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Christian spirituality: On the loss of priests and priestly vocations

The death of four priests in one week in Malta in the final days of August created ripples in the Maltese Catholic Church. Gozo was also recently marked by the loss of several well-loved priests.

To date, in 2023, 12 priests have died in Malta, and five in Gozo. This is not an insignificant number. Some were missionaries who had spent most of their lives in service abroad. Others were much loved pastors, walking in faith with their entrusted communities. Some were gentle, quiet presences among their religious communities. Others provided the much-needed strident voice of prophecy to the Church. Some dedicated much of their time and ministry to social justice issues, research, and the mentoring of other younger priests.

To borrow from the African adage “when an old man dies a whole library burns”. In much the same way, the death of priests is a deep loss for the community of believers and for society in general.

A number of relatively younger priests have also decided to leave the ministerial priesthood in the last few months. For the communities that witnessed the departure of their shepherds, this was akin to the loss of a priest through death, and the feelings of grief and anguish were just as powerful.

It is heartening to see former priests involved in Church-related initiatives, albeit in different roles. Some have been employed in aspects of the Church’s mission, while others remain active participants in the life of the Christian community. The years of formation, academic training, and invaluable pastoral experience they had gained in their years of priesthood are thus not lost.

Next Sunday, September 17, marks the 90th anniversary of the death of the Servant of God, Mgr Joseph De Piro. He died in 1933, at the age of 56, at a time when he was director of no less than six children’s homes, apart from many other ministries, including the foundation of the Missionary Society of St Paul (MSSP). His death was sudden, premature, and deeply felt. In 1933 Gozitan poet George Pisani described De Piro’s loss as a moment when all the children living in Church institutes mirrored the whole nation in feeling orphaned.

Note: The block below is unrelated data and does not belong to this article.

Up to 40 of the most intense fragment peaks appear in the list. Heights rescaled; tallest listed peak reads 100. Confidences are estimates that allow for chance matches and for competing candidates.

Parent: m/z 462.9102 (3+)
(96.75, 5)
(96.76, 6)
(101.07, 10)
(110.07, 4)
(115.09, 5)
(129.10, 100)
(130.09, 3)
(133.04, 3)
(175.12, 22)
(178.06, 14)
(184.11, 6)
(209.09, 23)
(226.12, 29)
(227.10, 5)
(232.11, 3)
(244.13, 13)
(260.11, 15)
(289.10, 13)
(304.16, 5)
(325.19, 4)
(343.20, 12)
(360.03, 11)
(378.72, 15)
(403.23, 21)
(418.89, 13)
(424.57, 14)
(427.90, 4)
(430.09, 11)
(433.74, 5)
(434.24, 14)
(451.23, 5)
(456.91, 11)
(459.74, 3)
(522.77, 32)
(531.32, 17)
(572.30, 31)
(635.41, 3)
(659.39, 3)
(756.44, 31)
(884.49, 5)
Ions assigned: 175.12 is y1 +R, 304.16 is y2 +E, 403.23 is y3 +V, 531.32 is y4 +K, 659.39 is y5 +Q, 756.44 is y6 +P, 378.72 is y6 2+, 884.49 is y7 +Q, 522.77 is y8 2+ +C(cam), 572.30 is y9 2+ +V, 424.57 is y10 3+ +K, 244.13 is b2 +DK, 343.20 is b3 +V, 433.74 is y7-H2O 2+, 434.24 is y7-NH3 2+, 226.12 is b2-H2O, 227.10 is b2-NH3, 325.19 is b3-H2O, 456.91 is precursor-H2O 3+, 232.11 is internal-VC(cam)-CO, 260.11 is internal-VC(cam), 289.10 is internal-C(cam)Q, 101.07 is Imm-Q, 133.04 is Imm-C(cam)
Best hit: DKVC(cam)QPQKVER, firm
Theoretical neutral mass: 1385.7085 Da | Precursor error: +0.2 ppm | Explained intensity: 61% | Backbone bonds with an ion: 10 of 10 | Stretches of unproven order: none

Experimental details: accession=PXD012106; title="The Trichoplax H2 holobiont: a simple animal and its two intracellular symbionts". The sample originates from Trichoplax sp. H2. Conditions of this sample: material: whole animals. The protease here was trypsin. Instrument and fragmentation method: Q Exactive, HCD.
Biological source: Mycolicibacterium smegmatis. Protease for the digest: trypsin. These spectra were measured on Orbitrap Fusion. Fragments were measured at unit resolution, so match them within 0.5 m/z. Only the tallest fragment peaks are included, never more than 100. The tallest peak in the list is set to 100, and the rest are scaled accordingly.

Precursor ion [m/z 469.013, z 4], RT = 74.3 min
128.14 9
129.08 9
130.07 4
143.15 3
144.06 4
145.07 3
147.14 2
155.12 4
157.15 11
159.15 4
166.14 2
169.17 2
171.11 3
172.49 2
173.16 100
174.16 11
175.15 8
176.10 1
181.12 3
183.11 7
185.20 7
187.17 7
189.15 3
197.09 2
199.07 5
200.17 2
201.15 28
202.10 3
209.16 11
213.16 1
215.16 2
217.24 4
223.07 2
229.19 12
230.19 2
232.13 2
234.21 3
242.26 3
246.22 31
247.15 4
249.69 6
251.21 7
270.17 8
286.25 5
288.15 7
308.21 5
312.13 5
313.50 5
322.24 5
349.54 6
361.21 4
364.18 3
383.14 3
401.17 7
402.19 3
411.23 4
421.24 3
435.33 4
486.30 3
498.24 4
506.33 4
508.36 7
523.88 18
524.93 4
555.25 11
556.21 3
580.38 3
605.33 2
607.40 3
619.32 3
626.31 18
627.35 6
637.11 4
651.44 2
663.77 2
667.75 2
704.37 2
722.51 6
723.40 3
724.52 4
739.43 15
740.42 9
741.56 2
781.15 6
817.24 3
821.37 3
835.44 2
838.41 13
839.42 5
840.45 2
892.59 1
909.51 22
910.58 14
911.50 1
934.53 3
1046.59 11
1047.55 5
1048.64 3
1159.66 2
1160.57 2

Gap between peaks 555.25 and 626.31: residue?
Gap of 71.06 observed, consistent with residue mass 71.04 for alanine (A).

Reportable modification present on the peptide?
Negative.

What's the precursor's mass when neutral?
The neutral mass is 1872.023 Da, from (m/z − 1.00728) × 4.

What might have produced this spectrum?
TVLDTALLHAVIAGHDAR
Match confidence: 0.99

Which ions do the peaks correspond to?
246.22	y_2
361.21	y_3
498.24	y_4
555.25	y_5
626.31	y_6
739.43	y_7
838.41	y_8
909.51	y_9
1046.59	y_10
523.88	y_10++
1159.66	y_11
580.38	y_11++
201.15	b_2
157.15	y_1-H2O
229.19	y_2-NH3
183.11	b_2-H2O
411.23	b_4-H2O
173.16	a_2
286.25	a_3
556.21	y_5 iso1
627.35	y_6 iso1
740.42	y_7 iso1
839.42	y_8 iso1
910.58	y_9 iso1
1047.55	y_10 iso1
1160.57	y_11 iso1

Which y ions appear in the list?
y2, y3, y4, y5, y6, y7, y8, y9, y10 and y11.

It is no different today. We also feel orphaned and bereft with the loss of priests. In such moments the temptation is to turn inwards, into the dangerous self-absorption of cynicism and lack of hope.

Joy, the highest expression of life in Christ, is the greatest witness we can offer the holy people of God

Pope Francis has often addressed this issue in the face of the declining numbers of vocations in many parts of the world: In a video message to the Confederation of Latin American and Caribbean Religious in August 2021, the pope said: “Renounce the criterion of numbers: otherwise it can turn you into fearful disciples, trapped in the past and giving into nostalgia. Instead of focusing on numbers… focus on evangelisation and leave the rest to the Holy Spirit. I would like to remind you that joy, the highest expression of life in Christ, is the greatest witness we can offer the holy people of God whom we are called to serve and accompany on their pilgrimage toward the encounter with the Father.”

These words of trust by Pope Francis echo those of Jesus: “Do not be afraid, little flock, for your Father has been pleased to give you the kingdom” (Lk 12:32). Even as we honour and witness to our grief, when we are bowed down with sorrow, we reaffirm our faith in God’s unwavering faithfulness to us, even in ways we do not yet understand.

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